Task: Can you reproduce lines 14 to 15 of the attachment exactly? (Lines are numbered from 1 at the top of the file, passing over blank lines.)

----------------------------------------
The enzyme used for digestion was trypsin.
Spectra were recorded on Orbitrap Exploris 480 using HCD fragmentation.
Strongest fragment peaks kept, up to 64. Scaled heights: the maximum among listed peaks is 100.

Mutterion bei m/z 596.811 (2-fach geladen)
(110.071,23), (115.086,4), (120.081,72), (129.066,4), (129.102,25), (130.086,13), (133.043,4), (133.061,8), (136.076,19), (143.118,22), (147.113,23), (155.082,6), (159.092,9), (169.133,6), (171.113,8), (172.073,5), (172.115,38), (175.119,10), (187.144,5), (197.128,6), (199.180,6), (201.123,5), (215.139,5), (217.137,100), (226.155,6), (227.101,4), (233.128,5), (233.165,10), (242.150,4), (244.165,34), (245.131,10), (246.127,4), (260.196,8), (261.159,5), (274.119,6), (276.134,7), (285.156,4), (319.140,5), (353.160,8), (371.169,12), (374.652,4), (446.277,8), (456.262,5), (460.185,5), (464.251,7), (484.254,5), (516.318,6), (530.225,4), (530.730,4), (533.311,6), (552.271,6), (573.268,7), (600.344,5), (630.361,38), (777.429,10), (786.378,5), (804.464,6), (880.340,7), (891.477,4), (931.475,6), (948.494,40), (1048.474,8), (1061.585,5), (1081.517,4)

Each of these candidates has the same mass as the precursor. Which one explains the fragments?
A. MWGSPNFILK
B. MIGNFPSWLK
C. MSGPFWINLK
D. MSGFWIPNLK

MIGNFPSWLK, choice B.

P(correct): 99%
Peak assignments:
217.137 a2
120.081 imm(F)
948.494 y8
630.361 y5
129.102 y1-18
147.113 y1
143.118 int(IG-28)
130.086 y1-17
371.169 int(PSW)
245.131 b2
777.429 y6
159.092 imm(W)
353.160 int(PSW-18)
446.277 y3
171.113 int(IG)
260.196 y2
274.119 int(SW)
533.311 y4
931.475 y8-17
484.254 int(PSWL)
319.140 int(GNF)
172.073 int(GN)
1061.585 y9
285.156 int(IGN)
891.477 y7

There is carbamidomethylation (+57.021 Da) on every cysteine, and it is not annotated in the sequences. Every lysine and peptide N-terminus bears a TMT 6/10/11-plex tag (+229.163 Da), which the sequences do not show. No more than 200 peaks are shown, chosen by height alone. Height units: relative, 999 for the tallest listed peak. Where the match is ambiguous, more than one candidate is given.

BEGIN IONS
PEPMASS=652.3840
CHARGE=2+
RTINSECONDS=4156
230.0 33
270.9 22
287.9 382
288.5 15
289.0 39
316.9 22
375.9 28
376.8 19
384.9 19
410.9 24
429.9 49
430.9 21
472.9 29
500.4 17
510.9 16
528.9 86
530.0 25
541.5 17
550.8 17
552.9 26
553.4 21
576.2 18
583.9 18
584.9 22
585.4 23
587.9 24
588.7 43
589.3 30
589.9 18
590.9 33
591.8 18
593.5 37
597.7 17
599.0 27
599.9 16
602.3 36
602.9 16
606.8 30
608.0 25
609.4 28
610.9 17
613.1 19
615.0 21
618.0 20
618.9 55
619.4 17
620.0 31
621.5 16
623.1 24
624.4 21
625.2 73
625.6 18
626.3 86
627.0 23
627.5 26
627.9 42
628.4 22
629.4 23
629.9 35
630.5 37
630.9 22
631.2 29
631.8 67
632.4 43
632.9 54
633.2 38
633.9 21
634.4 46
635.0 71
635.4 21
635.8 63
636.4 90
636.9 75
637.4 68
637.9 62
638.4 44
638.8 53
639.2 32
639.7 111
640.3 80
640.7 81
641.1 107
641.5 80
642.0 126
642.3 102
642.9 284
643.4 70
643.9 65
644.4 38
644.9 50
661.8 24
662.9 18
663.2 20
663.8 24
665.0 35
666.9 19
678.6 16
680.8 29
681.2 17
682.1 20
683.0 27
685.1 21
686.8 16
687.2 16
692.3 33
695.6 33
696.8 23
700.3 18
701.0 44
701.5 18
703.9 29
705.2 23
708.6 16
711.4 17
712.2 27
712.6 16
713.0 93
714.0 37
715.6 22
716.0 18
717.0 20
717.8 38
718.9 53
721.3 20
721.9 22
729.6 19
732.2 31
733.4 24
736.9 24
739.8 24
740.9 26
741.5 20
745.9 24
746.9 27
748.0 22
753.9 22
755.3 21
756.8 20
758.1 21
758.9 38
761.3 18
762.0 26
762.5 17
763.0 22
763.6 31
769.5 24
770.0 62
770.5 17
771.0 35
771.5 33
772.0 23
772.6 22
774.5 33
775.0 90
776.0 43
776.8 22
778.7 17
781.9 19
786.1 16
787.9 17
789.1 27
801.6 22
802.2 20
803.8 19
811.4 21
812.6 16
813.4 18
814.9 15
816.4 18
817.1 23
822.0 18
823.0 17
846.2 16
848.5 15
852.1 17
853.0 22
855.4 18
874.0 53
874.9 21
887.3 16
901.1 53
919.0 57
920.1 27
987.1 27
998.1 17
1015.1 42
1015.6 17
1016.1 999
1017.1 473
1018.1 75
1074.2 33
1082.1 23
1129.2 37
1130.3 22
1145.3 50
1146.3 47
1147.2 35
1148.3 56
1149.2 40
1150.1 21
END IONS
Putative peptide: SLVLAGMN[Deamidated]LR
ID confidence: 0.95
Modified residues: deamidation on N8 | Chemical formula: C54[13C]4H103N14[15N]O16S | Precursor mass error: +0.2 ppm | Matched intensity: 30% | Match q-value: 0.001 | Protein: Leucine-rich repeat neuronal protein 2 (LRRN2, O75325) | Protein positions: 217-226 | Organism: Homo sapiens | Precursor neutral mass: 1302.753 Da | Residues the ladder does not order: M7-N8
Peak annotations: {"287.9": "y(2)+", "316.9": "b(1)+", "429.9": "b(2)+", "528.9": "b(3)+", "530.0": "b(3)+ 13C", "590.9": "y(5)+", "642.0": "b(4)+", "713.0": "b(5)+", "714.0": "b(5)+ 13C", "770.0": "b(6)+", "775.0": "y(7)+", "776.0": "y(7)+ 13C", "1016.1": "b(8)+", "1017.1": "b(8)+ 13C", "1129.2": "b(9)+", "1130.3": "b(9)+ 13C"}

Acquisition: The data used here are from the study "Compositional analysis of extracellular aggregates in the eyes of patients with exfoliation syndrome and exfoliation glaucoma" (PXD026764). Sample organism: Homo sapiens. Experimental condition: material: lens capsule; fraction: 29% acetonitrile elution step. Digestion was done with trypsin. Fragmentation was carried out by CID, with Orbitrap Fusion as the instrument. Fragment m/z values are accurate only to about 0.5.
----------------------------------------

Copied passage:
217.137 a2
120.081 imm(F)